Lenovo does not overburden its notebooks with third party apps, although Norton Internet Security is provided and ready to be activated, along with installers for Evernote and Skype. You also get a range of Lenovo tools and utilities such as SugarSync cloud storage and a good power manager.
Wireless options include and single- or dual-band wi-fi (we had dual-band 802.11a/b/g/n/ac) and Bluetooth 4.0, along with WiDi (Wireless Display). Some models include integrated wireless broadband (Ericsson N5321 HSPA+), which can also be added to any configuration for an extra £50, and NFC (Near-Field Communications). Our review unit lacked both the HSPA+ module and NFC.
A 720p webcam sits above the screen, flanked by dual noise-cancelling microphones for better audio quality when videoconferencing. Ports and connectors are somewhat sparse: there just two USB 3.0 ports, one on each edge, plus a Mini-DisplayPort and and a VGA port on the left, along with the power input and a smartcard reader. The right edge carries a headphone/microphone combo jack, an SD card slot and the Ethernet (RJ-45) jack. If you have specified it, the mobile broadband SIM card slot is here too.
A quick note on that VGA port. It's nice to see this legacy technology built into such a modern notebook: business travellers will like it because it's still widely used in many offices, and can be accommodated here without a dongle. VGA support is one advantage of having a relatively deep chassis — many ultrabooks simply can't support the depth required.
We mentioned earlier that the ThinkPad X240 has dual battery options that can deliver up to 17 hours of life. There's a three-cell 23.5Wh battery built into the chassis at the front, which is inaccessible. Lenovo's Power Manager app identifies it as the built-in battery, and it's good for up to around 4 hours of life.
At the back of the chassis, in the usual location, there's a removable battery that can be either a 3-cell 23.5Wh unit or a choice of 47Wh or (cylindrical) 72Wh 6-cell units. Lenovo's Power Bridge technology allows you to hotswap the removable rear battery without powering down.
Our review sample came with the 3-cell rear battery option, which fits flush to the underside of the chassis. Lenovo says this combination will give up to 8 hours of life. The 6-cell rear batteries protrude from the bottom of the chassis, raising the notebook from the flat of a table surface.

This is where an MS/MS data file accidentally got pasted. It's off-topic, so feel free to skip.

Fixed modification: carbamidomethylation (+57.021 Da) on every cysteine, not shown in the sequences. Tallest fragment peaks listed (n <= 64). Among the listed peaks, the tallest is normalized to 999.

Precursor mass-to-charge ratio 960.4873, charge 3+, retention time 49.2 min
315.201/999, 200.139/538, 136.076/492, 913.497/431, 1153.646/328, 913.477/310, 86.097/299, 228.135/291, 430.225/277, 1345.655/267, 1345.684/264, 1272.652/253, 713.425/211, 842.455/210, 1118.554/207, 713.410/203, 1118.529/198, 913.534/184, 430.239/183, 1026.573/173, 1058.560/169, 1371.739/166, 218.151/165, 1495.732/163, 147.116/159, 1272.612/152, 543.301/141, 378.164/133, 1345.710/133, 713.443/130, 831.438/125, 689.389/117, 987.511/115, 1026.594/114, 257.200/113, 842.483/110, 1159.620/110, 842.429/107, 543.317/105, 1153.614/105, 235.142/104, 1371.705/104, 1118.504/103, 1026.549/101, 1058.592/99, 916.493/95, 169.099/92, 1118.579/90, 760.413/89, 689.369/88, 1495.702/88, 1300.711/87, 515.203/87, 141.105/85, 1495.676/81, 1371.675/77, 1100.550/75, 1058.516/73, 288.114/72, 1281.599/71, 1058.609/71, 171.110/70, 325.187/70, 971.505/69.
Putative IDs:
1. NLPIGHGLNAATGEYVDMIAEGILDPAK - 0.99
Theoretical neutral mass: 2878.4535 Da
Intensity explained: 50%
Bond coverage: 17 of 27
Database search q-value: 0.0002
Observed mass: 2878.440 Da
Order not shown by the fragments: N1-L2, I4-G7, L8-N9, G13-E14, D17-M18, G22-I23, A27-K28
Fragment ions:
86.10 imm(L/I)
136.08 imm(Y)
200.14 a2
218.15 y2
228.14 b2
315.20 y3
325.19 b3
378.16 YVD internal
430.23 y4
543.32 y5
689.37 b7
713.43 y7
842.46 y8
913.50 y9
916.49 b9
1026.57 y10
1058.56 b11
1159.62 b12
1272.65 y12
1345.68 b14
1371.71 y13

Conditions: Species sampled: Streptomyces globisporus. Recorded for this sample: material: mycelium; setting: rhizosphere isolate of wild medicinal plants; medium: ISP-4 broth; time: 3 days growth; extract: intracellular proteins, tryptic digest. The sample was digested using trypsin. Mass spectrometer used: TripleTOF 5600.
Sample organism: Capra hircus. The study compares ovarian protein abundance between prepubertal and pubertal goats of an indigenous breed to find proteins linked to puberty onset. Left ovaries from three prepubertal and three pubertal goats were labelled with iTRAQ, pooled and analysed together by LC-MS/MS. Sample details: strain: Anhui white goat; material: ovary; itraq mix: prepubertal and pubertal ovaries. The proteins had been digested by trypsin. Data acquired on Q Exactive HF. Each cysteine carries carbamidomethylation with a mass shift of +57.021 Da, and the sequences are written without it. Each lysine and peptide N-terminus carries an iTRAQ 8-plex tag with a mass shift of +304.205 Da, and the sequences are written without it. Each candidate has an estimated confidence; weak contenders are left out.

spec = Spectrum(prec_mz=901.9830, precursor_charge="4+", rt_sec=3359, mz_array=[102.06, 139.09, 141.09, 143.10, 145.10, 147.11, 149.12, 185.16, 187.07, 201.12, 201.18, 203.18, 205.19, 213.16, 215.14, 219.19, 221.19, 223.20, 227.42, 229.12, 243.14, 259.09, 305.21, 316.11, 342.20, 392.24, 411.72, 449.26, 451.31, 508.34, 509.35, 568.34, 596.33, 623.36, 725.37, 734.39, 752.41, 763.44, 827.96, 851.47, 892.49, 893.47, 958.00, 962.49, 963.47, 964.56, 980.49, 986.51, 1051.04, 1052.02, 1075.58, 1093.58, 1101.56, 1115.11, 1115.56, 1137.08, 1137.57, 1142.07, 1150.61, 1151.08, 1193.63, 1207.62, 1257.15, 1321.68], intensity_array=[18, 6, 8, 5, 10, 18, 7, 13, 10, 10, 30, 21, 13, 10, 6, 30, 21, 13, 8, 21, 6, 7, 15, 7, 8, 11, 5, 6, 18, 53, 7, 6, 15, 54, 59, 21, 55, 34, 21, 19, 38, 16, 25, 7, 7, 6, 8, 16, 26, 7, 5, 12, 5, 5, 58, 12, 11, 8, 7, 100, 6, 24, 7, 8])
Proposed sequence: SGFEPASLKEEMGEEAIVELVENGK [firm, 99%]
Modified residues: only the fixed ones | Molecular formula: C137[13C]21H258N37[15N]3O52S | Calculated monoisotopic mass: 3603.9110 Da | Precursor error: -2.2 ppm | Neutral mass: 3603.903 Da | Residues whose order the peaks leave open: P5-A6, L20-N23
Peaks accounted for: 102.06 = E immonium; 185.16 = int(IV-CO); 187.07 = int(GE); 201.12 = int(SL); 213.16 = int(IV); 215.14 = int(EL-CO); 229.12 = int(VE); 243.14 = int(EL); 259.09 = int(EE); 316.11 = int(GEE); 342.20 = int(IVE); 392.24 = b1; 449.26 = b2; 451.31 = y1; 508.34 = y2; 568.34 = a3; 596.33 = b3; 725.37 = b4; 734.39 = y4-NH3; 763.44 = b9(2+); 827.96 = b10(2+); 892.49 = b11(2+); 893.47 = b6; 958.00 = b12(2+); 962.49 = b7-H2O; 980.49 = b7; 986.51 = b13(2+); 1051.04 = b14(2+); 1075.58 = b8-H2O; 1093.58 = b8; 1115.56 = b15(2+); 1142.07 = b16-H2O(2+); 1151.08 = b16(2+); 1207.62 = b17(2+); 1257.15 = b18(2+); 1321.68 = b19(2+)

Performance & battery life
The ThinkPad X240's Windows Experience Index of 5.1 (out of 7.9) is determined by the lowest-scoring subsystem, which is for Graphics (desktop performance for Windows Aero). The remaining scores were 6.9 for Processor (Calculations per second), 6.4 for Gaming Graphics (3D business and gaming graphics performance) and 5.9 for both Memory (RAM Memory operations per second) and Primary hard disk (Disk data transfer rate).
To put the X240's WEI score in context, we ran Maxon's demanding Cinebench R15 benchmark, which has CPU and OpenGL components, and compared the results with those from Microsoft's Surface Pro 2, which is based on the same Core i5-4200U/HD Graphics 4400/4GB RAM platform. Not surprisingly, the results were very similar:
Both the ThinkPad X240 and Surface Pro 2 are well equipped to handle mainstream business applications and moderately demanding graphics workloads, including light gaming. As far as disk performance is concerned, the ThinkPad X240's 7,200rpm 500GB hard drive delivers 124.8MB/s writes and 172.1MB/s reads under the Atto Disk Benchmark — respectable for a hard disk, but a long way short of SSD speed.
Even with two 3-cell batteries with a combined rating of 47Wh, the ThinkPad X240 comfortably got us through a working day from a full charge where that day included at least two hours of web use. Our battery life estimates suggest that, with a mix of workloads and middling screen brightness, you should typically get around 6 hours of life from this configuration. With the 47Wh 6-cell option (a total of 70.5Wh with the fixed 23.5Wh front battery), this is expected to rise to around 8h, topping out at around 11h with the 72Wh 6-cell rear battery (a total of 95.5Wh). Lower screen brightness settings and less demanding workloads will boost these already-impressive battery life figures.
Sound output is loud enough for delivering multimedia presentations direct from the notebook to small groups, although it does verge on the tinny at the highest volumes.
The Lenovo ThinkPad X240 impresses on every front. The configuration options are plentiful with touchscreen, HDD/SSD, mobile broadband and different Windows versions all in the mix. We like the legacy VGA port, the usable keyboard, the tried-and-trusted design and the solid build quality.
The twin battery configuration with hotswapping will please mobile professionals who need to be assured of a day's work away from mains power. Overall, this is an excellent business ultrabook.